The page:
Marketing Things I Wish I Knew Before Starting My Business
Starting my own business has been the best education I've ever gotten.
When I first started, I gobbled up all the advice I could from in person meetings, books, online- I'd even frequent a coffee shop that I knew had amazing flowers delivered so I could stick my hand into the arrangement and visualize how it was made. I'd then go home and try to create something similar. Some of the early education and advice made a lot of sense and I'd hear it over and over- like 'Don't discount your services.' However, as someone trying to break into a new industry, I found it hard to be firm on anything for fear of losing the job.
Now that I feel established, I’m pretty happy with where things ended up and are going, BUT a few of these things I wish I had implanted into my being from the get go. I wish I’d tattooed it on my palm and looked at it every 5 minutes. Who knows what difference that would have made, but I can only guess that I would have discovered and marketed my strengths better earlier and shaved off at least a year in my journey toward profitability. This is the first part in a series of tasty bits I’ve learned over the year for those of you starting in, not only the event or floral industry, but any creative industry that relies heavily on community building. Part one involves marketing.
So, from me to you, striving entrepreneur, here are some marketing tips I know for sure.
There are more ways to spend money than there are to make it.
The number of ways there are to market yourself is overwhelming and in the beginning, most can sound like a great idea. With pockets light and desperation high, many marketing ventures may seem like a sure way to get more business. The fact is, if you are new, you may not know who your ideal client is yet and you probably don’t have lots of moolah. Most of these marketing options are little piranhas that can turn your zest and meager resources into a skeleton in no time. My experience is that most are not for you and nothing is more discouraging than throwing money at something that yields so-so results. Here’s my checklist of questions to ask to see if any marketing endeavor is a good fit:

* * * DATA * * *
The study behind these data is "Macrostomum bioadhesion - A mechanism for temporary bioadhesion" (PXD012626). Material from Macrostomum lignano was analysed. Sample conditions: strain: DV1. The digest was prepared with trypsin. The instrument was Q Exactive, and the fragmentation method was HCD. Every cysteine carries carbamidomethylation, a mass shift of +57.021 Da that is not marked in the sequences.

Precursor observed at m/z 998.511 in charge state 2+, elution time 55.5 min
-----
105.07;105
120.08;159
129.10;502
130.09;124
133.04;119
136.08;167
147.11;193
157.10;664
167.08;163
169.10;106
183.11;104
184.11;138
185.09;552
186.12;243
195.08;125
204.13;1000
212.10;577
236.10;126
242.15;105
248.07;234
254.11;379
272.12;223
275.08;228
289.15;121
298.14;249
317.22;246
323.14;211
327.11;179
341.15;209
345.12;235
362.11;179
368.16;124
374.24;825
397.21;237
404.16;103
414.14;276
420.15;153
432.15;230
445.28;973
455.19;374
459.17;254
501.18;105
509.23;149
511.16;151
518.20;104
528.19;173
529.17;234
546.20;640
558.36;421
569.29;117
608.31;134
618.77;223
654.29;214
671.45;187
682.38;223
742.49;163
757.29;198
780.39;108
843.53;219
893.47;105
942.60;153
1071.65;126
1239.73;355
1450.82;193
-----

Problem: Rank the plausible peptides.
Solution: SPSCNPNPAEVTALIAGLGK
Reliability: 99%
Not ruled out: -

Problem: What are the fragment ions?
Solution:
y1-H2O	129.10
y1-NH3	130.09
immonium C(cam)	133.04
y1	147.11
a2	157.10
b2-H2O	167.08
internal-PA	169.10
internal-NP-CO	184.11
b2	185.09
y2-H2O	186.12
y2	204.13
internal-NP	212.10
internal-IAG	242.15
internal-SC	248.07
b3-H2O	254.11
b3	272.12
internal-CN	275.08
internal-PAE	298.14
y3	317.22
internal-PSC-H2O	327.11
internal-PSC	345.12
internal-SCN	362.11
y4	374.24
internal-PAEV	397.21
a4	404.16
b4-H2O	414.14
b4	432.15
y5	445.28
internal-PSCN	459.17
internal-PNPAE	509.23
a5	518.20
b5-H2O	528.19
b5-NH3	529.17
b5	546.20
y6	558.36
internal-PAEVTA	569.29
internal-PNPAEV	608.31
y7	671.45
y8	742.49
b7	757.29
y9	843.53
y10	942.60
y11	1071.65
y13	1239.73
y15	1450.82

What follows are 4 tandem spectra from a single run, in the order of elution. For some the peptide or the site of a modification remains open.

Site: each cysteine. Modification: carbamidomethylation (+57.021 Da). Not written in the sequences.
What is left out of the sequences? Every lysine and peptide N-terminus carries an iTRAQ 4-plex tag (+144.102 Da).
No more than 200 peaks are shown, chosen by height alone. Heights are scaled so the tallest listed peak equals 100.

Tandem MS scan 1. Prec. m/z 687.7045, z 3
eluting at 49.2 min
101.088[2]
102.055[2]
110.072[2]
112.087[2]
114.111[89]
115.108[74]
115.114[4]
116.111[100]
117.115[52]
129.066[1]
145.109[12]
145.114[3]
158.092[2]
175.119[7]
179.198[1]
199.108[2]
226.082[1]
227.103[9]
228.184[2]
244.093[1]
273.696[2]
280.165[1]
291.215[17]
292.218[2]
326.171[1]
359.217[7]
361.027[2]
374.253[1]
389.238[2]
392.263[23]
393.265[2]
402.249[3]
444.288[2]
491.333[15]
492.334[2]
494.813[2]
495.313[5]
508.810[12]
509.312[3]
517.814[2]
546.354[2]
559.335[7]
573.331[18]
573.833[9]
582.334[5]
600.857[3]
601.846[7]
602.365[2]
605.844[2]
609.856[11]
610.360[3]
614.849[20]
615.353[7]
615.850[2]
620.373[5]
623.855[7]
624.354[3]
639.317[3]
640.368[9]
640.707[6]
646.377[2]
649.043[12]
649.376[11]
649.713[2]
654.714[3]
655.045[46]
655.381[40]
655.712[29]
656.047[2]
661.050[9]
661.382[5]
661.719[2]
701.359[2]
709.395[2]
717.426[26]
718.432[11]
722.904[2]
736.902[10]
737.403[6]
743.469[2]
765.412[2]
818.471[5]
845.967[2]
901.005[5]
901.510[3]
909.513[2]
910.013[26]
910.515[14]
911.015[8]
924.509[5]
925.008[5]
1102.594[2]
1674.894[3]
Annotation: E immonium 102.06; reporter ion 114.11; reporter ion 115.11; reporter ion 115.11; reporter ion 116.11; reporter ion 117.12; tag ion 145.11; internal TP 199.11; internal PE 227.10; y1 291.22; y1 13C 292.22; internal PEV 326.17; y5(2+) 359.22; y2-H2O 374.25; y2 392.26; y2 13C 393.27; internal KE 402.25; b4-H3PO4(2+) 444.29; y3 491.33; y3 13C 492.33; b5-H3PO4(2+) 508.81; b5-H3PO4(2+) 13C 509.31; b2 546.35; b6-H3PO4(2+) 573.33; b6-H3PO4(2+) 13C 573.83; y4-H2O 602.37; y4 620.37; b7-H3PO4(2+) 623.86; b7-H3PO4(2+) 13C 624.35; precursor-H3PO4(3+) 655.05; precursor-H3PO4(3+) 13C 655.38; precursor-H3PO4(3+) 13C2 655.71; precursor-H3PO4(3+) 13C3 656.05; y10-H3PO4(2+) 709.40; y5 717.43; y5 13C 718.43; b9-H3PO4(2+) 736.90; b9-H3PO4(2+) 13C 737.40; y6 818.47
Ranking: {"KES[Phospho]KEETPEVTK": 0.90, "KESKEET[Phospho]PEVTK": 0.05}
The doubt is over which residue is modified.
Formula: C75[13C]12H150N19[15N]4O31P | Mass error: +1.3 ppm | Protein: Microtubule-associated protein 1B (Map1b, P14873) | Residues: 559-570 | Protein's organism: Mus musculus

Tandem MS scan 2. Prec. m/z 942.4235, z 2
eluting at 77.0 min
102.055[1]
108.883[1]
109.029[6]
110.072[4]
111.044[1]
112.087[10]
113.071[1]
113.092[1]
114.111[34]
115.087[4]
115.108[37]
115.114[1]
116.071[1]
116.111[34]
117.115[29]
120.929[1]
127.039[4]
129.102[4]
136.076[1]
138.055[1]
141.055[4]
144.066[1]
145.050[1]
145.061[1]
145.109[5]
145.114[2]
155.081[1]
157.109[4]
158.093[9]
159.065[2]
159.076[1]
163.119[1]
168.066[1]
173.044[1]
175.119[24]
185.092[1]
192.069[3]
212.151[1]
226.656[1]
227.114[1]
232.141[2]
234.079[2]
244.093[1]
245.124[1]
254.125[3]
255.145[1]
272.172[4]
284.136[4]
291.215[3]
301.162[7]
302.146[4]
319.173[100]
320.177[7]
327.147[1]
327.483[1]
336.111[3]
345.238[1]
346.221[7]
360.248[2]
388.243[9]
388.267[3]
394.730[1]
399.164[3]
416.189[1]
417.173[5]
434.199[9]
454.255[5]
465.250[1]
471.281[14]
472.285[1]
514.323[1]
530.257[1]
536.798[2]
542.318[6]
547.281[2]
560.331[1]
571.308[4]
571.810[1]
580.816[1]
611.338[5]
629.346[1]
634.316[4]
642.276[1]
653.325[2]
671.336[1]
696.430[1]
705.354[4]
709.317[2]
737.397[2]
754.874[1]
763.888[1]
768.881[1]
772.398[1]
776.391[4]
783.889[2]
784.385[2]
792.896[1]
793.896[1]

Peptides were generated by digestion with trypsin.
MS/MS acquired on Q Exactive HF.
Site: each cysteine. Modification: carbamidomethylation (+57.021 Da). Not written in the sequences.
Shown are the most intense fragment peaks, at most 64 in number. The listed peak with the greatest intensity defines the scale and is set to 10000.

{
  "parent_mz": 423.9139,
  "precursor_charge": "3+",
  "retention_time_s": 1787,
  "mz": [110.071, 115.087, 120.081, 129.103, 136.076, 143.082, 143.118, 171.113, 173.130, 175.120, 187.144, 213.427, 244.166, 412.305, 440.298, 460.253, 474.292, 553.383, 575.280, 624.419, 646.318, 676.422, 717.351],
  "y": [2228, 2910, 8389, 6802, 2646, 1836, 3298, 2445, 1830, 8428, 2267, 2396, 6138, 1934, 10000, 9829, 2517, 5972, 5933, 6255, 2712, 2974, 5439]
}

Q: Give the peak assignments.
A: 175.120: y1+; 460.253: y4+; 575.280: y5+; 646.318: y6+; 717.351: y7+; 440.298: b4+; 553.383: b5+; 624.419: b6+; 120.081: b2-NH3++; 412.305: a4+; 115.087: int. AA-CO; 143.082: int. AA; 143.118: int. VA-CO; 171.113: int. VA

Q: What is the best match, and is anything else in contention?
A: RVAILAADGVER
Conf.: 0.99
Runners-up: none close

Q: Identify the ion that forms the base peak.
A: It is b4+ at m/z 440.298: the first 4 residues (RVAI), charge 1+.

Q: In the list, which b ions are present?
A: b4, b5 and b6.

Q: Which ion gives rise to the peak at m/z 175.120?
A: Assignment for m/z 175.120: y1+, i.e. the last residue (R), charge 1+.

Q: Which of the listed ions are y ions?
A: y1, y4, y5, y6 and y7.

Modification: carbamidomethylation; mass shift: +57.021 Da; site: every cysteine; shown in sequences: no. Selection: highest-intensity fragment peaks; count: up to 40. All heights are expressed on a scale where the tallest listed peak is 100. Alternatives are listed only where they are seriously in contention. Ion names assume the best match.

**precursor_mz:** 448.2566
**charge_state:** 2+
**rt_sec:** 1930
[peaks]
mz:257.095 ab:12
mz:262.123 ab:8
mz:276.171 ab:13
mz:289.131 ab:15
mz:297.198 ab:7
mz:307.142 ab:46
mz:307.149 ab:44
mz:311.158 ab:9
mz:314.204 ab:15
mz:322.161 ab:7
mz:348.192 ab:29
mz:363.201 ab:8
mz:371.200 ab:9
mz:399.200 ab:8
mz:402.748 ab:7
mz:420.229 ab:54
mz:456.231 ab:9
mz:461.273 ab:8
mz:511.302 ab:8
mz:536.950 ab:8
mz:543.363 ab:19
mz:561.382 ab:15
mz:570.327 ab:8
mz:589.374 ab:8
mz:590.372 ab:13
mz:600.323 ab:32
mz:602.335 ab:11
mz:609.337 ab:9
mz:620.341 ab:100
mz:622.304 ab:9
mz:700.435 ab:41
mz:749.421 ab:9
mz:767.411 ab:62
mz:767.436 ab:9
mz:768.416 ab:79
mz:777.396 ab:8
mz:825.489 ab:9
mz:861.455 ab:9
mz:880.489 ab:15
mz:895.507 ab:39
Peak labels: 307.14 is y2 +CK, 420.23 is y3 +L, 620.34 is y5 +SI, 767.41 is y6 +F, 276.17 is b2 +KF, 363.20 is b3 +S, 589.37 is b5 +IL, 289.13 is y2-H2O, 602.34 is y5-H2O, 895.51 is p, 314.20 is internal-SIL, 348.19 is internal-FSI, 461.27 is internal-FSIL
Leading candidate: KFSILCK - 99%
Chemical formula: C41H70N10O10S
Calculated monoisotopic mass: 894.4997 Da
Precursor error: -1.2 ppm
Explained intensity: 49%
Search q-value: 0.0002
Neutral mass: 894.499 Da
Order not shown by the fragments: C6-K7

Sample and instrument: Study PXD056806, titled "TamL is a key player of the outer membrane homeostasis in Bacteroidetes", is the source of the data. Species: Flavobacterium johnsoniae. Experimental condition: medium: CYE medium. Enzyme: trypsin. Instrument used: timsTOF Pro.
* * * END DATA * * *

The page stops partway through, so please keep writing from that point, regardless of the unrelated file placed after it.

Do I know them? Have I read their publication, been on their tour/ show, know of their business? Used their resource/ product? If the answer is no, I postpone until I can assess. Also, if I don’t know of them, it makes me question how they know of me. Are they looking for just anyone to fill a spot and if so, are they equally as blase about curating their audience?
Is their audience/ guest list full of the exact people that will be hiring or referring me? For me, that means other event professionals, venues, catering managers, or in the wedding industry, couples. Not the couple’s parents or friends, not somebody who works for a company that I’d like to work with, not their administrative team, not even the executives- but the people who are wired to look for the exact service I provide. People who will see me, appreciate the work, and have the authority to hire or refer. For everyone else, I am just ambiance.
How will I be seen? I need a bold presence. If I’m asked to join in on a marketing event, I need to be there to make an impression face to face. If it’s online or in print, I need it to read loud and clear that it is my company. Just being mentioned onstage at the beginning of a dinner for which you’ve just donated 30 centerpieces and in the program at the bottom of someone’s purse, isn’t going to cut it.